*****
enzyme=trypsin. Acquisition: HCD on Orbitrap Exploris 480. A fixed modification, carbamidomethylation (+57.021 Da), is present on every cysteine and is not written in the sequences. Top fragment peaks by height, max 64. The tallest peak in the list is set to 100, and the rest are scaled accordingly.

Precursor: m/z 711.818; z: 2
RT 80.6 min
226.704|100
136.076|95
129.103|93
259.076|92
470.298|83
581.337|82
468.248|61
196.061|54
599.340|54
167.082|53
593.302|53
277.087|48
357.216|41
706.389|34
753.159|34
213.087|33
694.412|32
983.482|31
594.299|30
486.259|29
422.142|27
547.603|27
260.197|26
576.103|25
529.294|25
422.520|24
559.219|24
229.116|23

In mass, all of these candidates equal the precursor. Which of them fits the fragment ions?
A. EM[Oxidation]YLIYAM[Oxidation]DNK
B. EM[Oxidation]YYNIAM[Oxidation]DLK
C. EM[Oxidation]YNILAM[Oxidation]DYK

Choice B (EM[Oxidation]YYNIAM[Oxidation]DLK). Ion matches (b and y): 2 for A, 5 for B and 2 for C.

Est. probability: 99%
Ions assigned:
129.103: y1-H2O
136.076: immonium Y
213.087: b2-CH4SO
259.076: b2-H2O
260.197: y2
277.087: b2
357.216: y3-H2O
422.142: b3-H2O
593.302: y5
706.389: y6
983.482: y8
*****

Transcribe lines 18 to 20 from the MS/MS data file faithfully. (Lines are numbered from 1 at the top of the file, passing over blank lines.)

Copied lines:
753.159|34
213.087|33
694.412|32